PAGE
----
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Better Carbs: A guide to low glycemic carbs

low glycemic diet
low glycemic carbs

Low glycemic carbs include fruits, vegetables, beans, nuts, and whole grains. These foods are often recommended for people with diabetes because they tend to cause less fluctuation in blood glucose levels.

What are carbs? 

A carbohydrate is any food that contains sugar. Carbohydrates provide fuel for our bodies. There are two main types of carbohydrates: simple and complex. Simple carbohydrates include sugars like glucose and fructose. Complex carbohydrates contain long chains of sugar molecules called polysaccharides. Examples of complex carbohydrates include breads, pasta, rice, potatoes, beans, and oats. Keep reading for a full breakdown of each.

What are low glycemic carbs? 

Low Glycemic Carbs are (complex) carbohydrates that break down into glucose slowly, which means they can curb a spike in blood sugar levels. This type of carbohydrate includes whole grains like brown rice, quinoa, oats, barley, millet, buckwheat, amaranth, teff, sorghum, and wild rice.

Recommended reading: Naturally lower blood sugar with food

Simple carbs

Simple carbohydrates are monosaccharides (single sugar molecules) that are easily absorbed by the body. These include glucose, fructose, galactose, sucrose, lactose, maltose, and dextrins. Simple carbohydrates are often referred to as “simple” because they are not complexed with any other substances. In fact, they are just single sugar molecules.

Simple carbs are sugar. Some occur naturally in foods like milk, but most are added to food.

List of simple carbs

Glucose

Glucose is the simplest carbohydrate molecule. Glucose is the primary source of energy for our bodies. It is the only type of carbohydrate that we produce naturally in our own bodies. Glucose is present in many foods, including fruits, vegetables, milk, and honey.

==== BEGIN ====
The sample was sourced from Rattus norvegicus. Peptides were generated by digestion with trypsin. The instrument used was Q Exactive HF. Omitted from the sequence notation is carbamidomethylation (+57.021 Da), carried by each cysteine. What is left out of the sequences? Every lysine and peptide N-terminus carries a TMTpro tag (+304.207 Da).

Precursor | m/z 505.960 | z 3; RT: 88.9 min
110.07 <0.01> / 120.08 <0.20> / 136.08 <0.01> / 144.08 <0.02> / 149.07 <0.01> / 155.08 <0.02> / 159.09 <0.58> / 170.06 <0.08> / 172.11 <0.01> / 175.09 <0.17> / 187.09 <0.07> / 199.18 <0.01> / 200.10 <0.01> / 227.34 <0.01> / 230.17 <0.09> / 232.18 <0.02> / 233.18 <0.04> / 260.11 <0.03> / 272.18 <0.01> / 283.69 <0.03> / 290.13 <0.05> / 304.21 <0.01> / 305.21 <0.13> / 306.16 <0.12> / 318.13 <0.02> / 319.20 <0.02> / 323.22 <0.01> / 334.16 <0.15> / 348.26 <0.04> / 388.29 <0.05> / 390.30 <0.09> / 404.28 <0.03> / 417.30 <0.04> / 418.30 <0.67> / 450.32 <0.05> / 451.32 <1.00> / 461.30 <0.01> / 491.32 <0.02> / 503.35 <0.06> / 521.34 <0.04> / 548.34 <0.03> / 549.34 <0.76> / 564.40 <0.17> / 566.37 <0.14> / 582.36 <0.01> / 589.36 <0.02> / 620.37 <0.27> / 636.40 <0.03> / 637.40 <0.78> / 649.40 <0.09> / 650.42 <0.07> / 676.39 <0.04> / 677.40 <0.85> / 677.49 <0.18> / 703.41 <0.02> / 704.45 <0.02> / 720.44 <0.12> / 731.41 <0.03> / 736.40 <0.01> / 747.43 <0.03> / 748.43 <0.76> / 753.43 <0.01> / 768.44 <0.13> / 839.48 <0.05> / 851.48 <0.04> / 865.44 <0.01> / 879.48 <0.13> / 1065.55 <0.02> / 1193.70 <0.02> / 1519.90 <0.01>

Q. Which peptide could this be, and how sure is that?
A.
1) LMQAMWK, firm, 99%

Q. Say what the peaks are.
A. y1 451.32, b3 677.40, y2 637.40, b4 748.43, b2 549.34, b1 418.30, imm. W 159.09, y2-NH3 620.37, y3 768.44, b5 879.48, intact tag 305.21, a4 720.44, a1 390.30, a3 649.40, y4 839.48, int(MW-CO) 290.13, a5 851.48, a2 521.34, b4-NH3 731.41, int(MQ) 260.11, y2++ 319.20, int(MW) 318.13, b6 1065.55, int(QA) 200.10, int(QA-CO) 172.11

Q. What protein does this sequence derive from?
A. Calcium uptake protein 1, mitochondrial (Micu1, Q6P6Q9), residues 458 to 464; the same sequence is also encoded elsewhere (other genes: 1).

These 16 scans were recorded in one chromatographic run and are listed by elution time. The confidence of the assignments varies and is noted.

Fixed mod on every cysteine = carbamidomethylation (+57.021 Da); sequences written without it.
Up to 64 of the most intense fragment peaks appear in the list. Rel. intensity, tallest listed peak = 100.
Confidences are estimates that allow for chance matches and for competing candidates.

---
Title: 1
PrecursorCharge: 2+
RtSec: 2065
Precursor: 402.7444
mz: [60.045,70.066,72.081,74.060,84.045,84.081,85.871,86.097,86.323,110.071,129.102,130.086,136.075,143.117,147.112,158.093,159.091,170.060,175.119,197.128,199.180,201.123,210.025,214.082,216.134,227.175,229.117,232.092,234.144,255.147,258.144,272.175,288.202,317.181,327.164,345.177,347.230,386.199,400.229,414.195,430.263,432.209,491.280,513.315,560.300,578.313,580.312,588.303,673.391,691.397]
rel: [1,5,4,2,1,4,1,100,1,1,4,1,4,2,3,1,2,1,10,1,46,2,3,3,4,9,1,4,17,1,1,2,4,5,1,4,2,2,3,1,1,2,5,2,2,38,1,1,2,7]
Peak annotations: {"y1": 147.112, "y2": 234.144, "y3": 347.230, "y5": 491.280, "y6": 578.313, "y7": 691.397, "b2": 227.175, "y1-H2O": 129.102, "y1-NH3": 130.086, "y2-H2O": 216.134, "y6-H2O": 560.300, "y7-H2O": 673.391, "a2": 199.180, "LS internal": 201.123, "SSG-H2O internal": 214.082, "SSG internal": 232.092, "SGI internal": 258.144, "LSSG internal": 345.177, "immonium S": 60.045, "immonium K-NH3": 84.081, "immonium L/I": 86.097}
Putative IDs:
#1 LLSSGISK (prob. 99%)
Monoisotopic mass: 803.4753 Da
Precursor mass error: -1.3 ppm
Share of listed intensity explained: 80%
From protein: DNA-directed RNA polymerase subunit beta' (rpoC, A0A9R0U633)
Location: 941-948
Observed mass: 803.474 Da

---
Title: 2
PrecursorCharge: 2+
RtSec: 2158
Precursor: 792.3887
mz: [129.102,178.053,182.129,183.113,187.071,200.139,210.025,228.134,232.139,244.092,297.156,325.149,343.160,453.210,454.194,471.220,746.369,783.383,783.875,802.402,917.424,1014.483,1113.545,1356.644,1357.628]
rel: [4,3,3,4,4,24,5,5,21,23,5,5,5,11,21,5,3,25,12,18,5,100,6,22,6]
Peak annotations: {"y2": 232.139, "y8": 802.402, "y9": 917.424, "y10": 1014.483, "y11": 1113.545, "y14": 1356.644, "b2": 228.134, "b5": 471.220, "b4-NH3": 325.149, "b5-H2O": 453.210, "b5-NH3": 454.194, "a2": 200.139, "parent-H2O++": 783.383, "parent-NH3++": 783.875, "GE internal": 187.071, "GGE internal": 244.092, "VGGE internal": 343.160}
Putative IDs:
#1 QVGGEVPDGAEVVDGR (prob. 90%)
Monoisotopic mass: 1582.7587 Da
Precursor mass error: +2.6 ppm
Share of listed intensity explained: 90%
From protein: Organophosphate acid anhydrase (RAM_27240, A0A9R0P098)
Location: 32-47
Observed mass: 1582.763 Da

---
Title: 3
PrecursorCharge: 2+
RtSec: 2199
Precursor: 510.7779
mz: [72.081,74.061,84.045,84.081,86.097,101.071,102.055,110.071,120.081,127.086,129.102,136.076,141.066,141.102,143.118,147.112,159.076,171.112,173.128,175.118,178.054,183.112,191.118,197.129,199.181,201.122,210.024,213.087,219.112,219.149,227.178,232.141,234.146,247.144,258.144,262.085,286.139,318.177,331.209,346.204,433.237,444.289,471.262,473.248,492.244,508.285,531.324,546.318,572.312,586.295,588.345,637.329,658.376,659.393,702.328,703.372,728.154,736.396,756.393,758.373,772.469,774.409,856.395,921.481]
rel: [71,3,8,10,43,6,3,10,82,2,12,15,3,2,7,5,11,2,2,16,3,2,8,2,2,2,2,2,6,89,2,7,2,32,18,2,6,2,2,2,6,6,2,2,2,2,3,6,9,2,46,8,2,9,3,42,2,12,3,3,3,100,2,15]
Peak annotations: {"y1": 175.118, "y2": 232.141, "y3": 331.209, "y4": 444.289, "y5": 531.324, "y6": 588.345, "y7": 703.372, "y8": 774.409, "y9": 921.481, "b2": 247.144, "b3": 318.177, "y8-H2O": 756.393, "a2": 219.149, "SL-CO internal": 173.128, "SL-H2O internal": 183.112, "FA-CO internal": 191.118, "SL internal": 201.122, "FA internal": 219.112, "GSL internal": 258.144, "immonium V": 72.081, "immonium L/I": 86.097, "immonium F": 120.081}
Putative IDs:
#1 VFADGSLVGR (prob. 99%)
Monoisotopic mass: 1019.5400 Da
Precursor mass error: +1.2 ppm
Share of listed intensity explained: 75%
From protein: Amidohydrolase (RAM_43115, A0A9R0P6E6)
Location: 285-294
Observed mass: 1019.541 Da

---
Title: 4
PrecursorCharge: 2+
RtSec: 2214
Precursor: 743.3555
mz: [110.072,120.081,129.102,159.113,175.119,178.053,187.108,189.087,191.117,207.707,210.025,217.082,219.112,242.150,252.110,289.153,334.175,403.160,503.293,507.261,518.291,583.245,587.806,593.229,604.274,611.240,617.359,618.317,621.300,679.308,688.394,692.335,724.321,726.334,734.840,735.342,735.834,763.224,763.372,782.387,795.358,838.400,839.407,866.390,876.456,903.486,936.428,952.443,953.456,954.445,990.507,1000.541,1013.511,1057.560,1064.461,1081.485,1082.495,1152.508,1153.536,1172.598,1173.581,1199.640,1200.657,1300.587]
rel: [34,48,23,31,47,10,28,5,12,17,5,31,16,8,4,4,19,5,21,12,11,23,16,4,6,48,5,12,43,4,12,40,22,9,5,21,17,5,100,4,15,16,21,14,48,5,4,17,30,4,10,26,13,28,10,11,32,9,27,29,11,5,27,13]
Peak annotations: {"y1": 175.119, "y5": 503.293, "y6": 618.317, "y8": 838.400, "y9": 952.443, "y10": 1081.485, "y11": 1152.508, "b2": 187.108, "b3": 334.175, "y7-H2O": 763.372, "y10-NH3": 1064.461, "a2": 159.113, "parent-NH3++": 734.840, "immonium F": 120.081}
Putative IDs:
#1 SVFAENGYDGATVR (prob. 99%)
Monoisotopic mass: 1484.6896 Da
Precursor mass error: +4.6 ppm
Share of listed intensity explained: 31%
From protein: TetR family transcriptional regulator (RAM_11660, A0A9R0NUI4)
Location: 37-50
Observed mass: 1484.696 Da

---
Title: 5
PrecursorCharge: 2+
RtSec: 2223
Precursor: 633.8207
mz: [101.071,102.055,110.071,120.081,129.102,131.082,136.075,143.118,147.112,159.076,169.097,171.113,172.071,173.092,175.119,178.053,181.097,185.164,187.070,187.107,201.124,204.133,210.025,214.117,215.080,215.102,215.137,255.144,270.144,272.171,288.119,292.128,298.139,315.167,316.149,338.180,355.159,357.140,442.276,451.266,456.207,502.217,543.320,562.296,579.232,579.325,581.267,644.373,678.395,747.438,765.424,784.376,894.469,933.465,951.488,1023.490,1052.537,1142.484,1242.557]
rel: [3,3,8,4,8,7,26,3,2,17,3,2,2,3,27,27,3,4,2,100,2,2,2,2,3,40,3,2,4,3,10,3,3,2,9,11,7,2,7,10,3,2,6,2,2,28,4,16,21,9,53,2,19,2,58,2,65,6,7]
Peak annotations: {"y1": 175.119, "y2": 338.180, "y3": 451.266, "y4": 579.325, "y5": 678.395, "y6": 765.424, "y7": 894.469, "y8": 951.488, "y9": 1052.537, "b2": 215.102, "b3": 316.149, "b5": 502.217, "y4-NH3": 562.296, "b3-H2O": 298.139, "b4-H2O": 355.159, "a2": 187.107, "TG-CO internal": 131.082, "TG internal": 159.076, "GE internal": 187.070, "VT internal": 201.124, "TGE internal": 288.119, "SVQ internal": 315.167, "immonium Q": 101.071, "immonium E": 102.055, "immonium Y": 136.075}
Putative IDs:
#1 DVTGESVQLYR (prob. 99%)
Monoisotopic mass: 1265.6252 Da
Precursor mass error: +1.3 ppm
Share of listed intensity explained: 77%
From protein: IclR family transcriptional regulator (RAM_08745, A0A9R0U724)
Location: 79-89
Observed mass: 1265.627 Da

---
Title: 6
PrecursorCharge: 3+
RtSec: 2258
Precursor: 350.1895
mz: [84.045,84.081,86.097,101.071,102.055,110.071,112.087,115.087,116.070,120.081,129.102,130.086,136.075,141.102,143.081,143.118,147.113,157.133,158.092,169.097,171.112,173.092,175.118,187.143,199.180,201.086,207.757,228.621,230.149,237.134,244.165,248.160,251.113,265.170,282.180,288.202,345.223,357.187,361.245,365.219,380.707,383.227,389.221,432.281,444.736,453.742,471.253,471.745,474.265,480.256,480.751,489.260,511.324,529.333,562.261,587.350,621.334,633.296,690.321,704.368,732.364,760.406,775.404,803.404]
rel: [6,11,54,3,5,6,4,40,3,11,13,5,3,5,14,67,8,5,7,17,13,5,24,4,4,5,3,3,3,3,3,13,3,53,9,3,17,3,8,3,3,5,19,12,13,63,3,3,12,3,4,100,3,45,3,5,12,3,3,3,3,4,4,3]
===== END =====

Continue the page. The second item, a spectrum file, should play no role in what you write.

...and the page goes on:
Fructose

Fructose is a simple sugar that occurs naturally in fruit. Fructose is sweeter than glucose and is commonly used in processed foods and beverages.

Galactose

Galactose is a simple sugar that is found in dairy products. Galactose is sweeter than glucose.

Sucrose

Sucrose is a combination of two simple sugars: glucose and fructose. Sucrose is found in many fruits and vegetables.

Lactose

Lactose is a simple carbohydrate that is found in milk. Lactose is sweeter and less digestible than other types of carbohydrates.

Maltose

Maltose is a simple sugar found in barley, oats, and wheat. Maltose is sweeter than other simple carbohydrates.

Dextrin

Dextrin is a mixture of several different simple carbohydrates. Dextrin is found in corn syrup and molasses.

 

Complex carbs - the better carbs

Complex carbohydrates are a type of carbohydrate that contains two or more simple carbohydrates bonded together. These types of carbohydrates are not digested as fast as simple carbohydrates, making them ideal for long-term storage. Examples of complex carbohydrates include starches, cellulose, and hemicellulose.


Complex carbs are fiber and starch. 

Best low glycemic carbs to add to your diet

These are the best carbs to add to your diet, however, you'll want to combine them with fat and protein to make a whole low glycemic meal. Get some low glycemic recipes and a sample meal plan by downloading our free 5-day meal plan here.


Beans and Legumes

Beans and legumes are excellent sources of protein and fiber. They also contain antioxidants and phytonutrients that help protect against cancer and cardiovascular diseases.

The American Cancer Society recommends eating at least two servings of legumes each week. One serving equals one cup of cooked dried beans, lentils, chickpeas, black beans, split peas, soybeans, or other legumes. You can eat them plain or add them to soups, salads, sandwiches, casseroles, stir-fries, curries, stews, chili, tacos, burritos, enchiladas, and quesadillas.

Whole Grains

Whole grains are rich in nutrients and fiber. They are also high in B vitamins, minerals, and antioxidants. However, refined carbohydrates are made by removing some of the bran and germ from whole grains. This process removes much of the nutrition found in whole grains.

The American Heart Association recommends eating at least three servings of whole grains each day. These include brown rice, oats, barley, quinoa, millet, buckwheat, amaranth, teff, sorghum, wheat berries, and wild rice. You should try to eat them every day because they provide many health benefits. For example, whole grains help lower cholesterol levels, reduce risk of diabetes, and protect against cancer.